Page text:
Saturday, 8 June 2013

Owen Wingrave at Guildhall School

Owen Wingrave was Benjamin Britten's penultimate opera, written in 1970 and receiving its first performance in a TV broadcast in 1971, going on to have its stage premiere in 1973. Something about the work's TV origins seems to have hung over the work and it only came back into prominence after Glyndebourne's performances (in 1995 by the touring opera and in 1997 at the main festival with Gerald Finley in the title role) proved it could work on stage. For the 2007 performances at the Covent Garden, David Matthews made a reduced orchestration, and it was this version which the Guildhall School of Music and Drama (GSMD) performed for their summer opera. We caught the second performance, on Friday 7 June, the first performance with the alternative cast. Kelly Robinson's production, designed by Madeleine Boyd is a co production with The Banff Centre in Canada. Dominic Wheeler, GSMD's Head of Opera Studies, conducted.


The theatre at GSMD was reconfigured, so that the audience sat in two banks facing each other along the long sides of the auditorium, with the orchestra at one end and the acting area down the middle of the room.  There was a raised podium which led to steps at the end of the room, with the acting area being set with various pieces of furniture place by supers dressed as 21st century soldiers.

The modern setting was emphasised at the opening with a video of soldiers in Afghanistan. Throughout the opera, video was used extensively, partly to give a military context but there was also atmospheric film of the Wingrave boy and his father who haunt Paramore. Paramore was evoked via a black and white image at the top of the steps at the end of the room, and with a series of picture frames which were hung from the ceiling.

This setting, whilst giving a large and flexible acting area, led to two problems. The first was the the atmosphere of Paramore was just not evoked sufficiently, it wasn't the overpowering presence that it needs to be. It did not help that  the odd pieces of furniture used did not seem to belong to a grand Victorian house. The picture frames, being suspended rather too high above the acting area, seemed like more of an afterthought than a central part of the design.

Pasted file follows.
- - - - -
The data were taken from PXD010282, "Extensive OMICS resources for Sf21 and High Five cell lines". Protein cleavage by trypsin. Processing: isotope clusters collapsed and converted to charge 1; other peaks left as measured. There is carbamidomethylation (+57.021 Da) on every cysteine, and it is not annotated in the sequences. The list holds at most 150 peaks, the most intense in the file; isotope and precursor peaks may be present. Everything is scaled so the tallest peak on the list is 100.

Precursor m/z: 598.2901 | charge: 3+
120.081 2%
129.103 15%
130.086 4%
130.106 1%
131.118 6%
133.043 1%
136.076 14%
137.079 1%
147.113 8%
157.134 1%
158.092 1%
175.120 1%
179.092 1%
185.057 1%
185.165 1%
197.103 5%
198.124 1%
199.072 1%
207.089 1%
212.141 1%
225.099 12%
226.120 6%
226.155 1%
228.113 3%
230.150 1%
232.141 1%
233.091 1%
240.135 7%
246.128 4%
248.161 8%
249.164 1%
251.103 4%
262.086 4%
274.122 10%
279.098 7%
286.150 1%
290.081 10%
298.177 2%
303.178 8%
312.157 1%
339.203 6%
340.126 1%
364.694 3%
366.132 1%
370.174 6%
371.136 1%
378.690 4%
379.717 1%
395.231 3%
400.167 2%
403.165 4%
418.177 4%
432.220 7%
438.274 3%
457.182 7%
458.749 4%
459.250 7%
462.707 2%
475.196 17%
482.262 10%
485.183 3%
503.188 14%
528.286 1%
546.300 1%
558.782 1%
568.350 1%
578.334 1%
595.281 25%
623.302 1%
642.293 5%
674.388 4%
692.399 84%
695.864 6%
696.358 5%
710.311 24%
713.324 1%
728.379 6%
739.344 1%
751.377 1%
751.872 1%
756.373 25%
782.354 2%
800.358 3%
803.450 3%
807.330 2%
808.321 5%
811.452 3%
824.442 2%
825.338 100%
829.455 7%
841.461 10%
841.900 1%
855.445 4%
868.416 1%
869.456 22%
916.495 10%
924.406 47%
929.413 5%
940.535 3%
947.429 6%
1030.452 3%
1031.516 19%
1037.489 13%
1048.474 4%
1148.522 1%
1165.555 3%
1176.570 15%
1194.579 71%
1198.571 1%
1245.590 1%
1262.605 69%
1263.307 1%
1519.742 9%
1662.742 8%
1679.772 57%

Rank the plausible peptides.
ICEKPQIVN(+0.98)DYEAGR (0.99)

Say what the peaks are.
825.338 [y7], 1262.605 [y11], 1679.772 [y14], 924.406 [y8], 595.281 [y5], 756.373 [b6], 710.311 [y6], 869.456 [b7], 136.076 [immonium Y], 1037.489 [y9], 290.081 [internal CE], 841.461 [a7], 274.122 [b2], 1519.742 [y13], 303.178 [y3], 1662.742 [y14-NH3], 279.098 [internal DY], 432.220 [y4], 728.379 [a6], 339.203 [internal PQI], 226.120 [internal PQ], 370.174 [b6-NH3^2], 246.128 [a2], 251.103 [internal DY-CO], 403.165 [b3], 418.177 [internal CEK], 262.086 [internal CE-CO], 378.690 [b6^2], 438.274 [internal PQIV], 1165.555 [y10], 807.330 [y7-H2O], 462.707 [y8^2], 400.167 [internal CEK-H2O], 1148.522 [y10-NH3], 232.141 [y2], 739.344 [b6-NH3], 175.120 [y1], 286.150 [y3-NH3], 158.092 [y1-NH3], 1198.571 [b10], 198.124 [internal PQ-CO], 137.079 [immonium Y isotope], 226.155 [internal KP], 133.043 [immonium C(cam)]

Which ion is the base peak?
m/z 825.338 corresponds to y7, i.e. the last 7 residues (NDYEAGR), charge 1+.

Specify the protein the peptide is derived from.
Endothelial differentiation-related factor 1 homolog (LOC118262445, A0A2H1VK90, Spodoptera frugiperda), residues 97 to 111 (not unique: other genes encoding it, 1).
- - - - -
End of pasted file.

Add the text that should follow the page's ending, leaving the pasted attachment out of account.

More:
The second, more serious problem, was that with the singers moving around the stage meant that diction was often a problem. The text of the opera is very important, Britten set it as continuous dialogue using the orchestra to provide pauses and comment. But it is difficult for a singer to make the text really count if they have their back to the audience. Robinson's production did try to address this by having the singers move a lot, so that they were not constantly with their back's to one part of the audience. But something was lacking.

For this reason perhaps, the first act never quite took off. The performances had some good moments but overall  the drama seemed to lack focus. I am not convinced that the contemporary updating helped the piece, the attitudes displayed by the Wingrave family did not really ring true in the modern world and the ubiquity of the soldiers (who changed the sets and acted as servants at Paramore) seemed a desperate measure.

It was only in the second half, with the series of set pieces that the drama seemed to pull together, but even then the ending lacked something of the necessary chill factor. The rationale behind the rather awkward set became apparent at the end, when the image of Paramore at the end of the room was raised to reveal Owen in death within a huge picture frame.

Piran Legg was a personable and attractive Owen, singing the role quite beautifully. But his performance lacked the intensity which holds the work together. It needs a great singing actor in the title role to focus the piece, and Legg isn't that, yet. That said, his was an impressive achievement and he held our attention.

Roisin Walsh made a highly vivid Miss Wingrave, displaying the strongest personality in the cast. Gerard Schneider made and impressive General Sir Philip Wingrave, singing his Wingrave boy solo quite beautifully. Anna Gillingham was a nicely neurotic Mrs Julian with Marta Fontanals-Simmons as a very attractive Kate. Most of the family are unlikeable and Kate is perhaps the worst, I felt that Fontanals-Simmons did slightly blunt the edge of her character.

Szymon Wach's rather accented English rather counted against him, but he overcame this to make an impressive Spencer Coyle, bringing out the character's conflicted nature. Coyle's wife is the most sympathetic character in the opera so in that sense, Samantha Crawford's job was easier than some of the other singers. But nonetheless Crawford impressed considerably, creating a fully rounded character and she is a singer I would like to hear a lot more of. Adam Smith was an admirable Lechmere, everything that Owen was not. Smith made him rather dim, but anxious and personable.

The orchestra, playing under Dominic Wheeler, were in impressive form bringing out the felicities in Britten's orchestration and contributing some fine solo items.

The director, Kelly Robinson, is the Director of Theatre Arts at The Banff Centre. Owen Wingrave is a flawed piece and Robinson seems to have been conscious of Owen Wingrave difficulty. Unfortunately his solutions do not seem to have enabled the students to bring out the best in the piece.

Elsewhere on this blog:

No comments:

Post a comment

Popular Posts this month